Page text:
The follow-on carrier to the Reagan, the CVN-77, will nor be part of the Nimitz class, but will serve as a bridge to the next class, said Petters. Even though Congress already has approved funding for CVN-77, the Navy and the shipyard have yet to agree on contract terms for the construction of the ship, which would be delivered in 2008.
One of the most complicated parts of the contract negotiation has to do with the research and development needed for a new warfare system Warfare systems are tactical systems and tactical mission-support systems, such as weapons, sensors, command and control, navigation, aviation support systems, mission planning, intelligence, surveillance and reconnaissance, interior and exterior communications, topside design, and . Newport News awarded a contract to Lockheed Martin For the former company, see .
Lockheed Martin (NYSE: LMT) is a leading multinational aerospace manufacturer and advanced technology company formed in 1995 by the merger of Lockheed Corporation with Martin Marietta. Corporation for the integration of the warfare systems. In the past, the combat systems had been provided as government furnished equipment." For the CVN-77, "the Navy decided they would get more value if the sensors, weapons and information systems were integrated by a single contractor," said Petters.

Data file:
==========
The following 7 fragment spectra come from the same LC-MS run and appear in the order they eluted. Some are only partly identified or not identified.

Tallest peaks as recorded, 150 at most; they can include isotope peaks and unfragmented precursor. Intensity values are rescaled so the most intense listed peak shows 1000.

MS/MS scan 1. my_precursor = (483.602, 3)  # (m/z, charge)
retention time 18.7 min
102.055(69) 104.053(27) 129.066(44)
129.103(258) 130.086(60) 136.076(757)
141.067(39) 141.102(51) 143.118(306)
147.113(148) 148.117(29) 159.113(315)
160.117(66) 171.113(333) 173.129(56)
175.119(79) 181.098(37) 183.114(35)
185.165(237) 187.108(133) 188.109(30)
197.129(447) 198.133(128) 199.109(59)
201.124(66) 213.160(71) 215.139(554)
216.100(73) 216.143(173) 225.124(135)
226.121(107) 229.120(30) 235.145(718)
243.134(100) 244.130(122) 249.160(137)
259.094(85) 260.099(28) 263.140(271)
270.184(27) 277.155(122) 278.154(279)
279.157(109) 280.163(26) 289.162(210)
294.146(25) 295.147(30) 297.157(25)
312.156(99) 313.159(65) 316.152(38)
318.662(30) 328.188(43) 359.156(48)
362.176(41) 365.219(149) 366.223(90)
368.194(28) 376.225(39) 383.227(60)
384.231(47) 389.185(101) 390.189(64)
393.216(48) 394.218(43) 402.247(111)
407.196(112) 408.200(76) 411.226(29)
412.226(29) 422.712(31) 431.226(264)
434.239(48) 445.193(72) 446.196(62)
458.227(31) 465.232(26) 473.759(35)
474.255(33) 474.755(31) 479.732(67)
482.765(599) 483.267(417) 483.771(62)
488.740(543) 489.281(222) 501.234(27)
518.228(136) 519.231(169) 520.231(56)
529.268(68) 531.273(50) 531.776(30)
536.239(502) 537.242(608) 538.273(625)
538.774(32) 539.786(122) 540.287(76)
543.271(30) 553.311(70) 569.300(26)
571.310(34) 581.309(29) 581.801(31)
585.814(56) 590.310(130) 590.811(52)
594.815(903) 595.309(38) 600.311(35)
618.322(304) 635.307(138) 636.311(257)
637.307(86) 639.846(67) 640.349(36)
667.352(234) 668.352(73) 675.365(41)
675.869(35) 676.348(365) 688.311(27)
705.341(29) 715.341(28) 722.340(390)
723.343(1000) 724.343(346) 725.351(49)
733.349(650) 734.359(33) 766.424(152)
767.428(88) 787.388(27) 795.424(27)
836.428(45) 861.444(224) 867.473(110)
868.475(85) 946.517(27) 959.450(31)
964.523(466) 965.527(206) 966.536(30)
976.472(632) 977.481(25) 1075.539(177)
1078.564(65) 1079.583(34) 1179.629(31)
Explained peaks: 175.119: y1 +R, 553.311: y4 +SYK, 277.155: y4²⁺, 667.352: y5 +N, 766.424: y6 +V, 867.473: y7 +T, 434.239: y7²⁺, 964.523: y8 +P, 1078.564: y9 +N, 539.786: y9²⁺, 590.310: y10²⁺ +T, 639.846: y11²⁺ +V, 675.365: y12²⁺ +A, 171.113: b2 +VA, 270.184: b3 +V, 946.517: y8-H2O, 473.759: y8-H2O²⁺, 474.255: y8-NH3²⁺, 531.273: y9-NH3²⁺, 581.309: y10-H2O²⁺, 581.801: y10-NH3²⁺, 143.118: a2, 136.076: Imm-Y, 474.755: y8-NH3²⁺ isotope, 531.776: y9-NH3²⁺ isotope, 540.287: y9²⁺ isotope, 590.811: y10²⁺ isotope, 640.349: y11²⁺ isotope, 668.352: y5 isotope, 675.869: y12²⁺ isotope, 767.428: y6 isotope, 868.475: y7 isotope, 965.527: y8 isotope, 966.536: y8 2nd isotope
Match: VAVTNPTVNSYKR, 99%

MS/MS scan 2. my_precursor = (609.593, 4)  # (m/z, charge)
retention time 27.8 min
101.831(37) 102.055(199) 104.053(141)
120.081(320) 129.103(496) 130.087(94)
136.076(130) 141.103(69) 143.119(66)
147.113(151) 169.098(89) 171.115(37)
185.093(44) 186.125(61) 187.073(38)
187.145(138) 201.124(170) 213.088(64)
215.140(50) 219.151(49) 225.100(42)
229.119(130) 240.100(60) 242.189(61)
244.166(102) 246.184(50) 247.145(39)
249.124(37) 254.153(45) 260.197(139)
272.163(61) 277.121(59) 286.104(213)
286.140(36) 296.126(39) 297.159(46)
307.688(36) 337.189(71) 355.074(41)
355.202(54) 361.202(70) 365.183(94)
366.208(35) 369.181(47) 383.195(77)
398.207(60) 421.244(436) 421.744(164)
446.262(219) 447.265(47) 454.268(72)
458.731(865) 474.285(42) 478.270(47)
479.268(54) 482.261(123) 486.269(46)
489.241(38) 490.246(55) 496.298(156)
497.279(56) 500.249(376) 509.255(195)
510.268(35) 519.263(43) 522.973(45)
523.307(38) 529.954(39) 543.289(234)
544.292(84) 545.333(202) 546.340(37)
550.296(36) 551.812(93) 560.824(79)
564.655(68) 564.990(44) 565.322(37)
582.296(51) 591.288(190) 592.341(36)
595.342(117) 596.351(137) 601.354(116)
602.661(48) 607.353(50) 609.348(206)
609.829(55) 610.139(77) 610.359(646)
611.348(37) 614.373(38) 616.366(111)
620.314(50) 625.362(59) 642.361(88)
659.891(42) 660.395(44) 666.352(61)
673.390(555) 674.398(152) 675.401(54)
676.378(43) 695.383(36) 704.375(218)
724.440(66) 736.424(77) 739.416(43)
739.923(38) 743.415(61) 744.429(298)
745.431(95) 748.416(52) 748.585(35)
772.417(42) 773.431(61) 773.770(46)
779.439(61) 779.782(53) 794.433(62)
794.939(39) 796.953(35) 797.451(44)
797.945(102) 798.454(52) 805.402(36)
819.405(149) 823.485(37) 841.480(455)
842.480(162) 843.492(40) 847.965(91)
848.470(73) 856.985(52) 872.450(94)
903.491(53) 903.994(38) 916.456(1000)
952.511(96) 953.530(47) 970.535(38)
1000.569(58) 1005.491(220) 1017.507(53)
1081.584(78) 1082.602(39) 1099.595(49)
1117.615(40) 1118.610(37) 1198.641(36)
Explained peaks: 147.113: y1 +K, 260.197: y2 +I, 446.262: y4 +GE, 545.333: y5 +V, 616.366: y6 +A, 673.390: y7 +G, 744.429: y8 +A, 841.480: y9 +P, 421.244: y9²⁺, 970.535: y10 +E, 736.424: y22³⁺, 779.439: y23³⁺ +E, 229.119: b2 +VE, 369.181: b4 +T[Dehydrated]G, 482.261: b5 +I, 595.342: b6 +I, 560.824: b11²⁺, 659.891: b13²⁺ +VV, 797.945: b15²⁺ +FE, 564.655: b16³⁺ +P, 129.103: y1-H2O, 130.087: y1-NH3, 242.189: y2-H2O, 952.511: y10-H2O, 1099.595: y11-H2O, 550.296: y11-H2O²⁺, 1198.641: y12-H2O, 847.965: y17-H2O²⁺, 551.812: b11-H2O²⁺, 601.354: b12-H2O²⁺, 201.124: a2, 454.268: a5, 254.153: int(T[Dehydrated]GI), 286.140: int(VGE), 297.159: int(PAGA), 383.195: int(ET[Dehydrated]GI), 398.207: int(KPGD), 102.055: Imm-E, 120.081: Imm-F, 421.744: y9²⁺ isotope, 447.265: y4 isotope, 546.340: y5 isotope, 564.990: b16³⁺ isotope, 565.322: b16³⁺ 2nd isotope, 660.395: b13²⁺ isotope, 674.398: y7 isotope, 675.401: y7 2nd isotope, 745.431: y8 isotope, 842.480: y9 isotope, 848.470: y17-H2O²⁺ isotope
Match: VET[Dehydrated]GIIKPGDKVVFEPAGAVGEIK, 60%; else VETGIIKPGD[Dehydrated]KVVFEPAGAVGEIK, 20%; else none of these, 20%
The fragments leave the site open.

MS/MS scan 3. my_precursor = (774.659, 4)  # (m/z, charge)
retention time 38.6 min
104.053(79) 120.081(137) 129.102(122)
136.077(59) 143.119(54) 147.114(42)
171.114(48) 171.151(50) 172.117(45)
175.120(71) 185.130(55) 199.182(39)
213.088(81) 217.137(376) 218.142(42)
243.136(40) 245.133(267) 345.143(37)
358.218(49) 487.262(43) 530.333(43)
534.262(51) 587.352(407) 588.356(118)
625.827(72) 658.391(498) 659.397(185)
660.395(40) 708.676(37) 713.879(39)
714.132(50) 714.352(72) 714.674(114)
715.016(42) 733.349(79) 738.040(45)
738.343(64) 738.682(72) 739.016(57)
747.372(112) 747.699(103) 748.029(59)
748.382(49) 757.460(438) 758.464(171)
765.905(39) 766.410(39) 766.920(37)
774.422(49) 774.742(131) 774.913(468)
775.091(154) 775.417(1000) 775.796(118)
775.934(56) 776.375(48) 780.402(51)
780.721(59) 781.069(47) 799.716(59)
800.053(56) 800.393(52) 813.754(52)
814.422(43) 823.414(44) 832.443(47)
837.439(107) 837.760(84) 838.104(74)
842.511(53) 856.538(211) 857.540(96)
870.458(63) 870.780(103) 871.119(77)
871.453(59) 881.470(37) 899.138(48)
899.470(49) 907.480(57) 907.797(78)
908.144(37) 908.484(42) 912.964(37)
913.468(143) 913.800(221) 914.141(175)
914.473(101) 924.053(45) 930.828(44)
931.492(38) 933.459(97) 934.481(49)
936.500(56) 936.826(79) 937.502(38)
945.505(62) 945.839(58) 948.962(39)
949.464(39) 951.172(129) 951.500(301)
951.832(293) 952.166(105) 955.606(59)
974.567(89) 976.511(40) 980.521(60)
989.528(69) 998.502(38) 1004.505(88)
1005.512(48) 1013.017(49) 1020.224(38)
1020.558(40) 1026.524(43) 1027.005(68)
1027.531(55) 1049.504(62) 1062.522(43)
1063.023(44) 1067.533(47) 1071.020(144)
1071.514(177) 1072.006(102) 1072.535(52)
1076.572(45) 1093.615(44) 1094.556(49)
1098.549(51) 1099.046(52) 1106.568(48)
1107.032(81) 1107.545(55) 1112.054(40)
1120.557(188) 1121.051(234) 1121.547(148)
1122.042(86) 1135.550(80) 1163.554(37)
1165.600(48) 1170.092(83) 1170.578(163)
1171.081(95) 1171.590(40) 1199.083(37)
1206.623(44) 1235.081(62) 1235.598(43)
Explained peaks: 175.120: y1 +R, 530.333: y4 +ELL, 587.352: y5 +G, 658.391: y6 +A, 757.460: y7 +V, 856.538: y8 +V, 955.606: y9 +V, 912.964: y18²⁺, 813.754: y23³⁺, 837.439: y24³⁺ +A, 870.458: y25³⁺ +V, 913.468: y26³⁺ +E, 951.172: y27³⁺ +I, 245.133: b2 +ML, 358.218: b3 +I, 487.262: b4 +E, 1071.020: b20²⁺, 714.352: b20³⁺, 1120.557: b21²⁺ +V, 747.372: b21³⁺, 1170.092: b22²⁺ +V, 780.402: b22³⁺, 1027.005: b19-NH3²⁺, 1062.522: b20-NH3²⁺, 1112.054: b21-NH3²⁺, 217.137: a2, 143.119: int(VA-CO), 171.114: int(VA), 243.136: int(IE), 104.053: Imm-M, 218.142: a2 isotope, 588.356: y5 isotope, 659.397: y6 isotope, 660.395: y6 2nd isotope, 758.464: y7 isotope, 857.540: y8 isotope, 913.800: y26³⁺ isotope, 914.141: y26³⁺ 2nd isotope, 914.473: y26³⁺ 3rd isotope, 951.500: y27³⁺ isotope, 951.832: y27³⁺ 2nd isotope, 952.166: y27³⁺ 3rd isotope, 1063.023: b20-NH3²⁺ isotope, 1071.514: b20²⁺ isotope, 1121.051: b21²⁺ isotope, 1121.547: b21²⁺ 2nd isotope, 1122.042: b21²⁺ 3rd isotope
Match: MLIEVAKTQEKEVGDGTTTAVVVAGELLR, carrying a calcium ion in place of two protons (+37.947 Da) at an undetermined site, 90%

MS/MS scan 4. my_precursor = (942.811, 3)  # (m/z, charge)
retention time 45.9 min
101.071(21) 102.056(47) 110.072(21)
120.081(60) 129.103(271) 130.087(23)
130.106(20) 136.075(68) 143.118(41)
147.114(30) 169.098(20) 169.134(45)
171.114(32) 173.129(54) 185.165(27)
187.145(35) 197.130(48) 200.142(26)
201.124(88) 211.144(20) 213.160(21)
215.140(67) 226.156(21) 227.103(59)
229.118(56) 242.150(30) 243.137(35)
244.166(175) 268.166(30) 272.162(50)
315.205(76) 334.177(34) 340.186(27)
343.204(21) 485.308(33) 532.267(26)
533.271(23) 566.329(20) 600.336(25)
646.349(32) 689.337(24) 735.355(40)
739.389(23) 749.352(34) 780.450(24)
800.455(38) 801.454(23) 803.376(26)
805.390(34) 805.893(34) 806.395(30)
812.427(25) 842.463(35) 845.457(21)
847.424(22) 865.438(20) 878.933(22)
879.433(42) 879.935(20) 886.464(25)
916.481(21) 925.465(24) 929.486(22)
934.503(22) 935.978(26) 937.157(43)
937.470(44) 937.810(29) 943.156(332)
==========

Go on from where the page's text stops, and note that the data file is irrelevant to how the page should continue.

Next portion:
"This is one of the most complicated contracts that you could imagine," he said. For the warfare system, for example, the goal is to have advanced multi-function and search radar systems. But those systems are nor being developed under the CVN-77 program, but under the Navy's new surface combatant A ship constructed and armed for combat use with the capability to conduct operations in multiple maritime roles against air, surface and subsurface threats, and land targets. program, the DD-21. "We are expecting to benefit from the DD-21 program development," Petters said. "That concept is not finished today so we have to work through how we are going to contract that.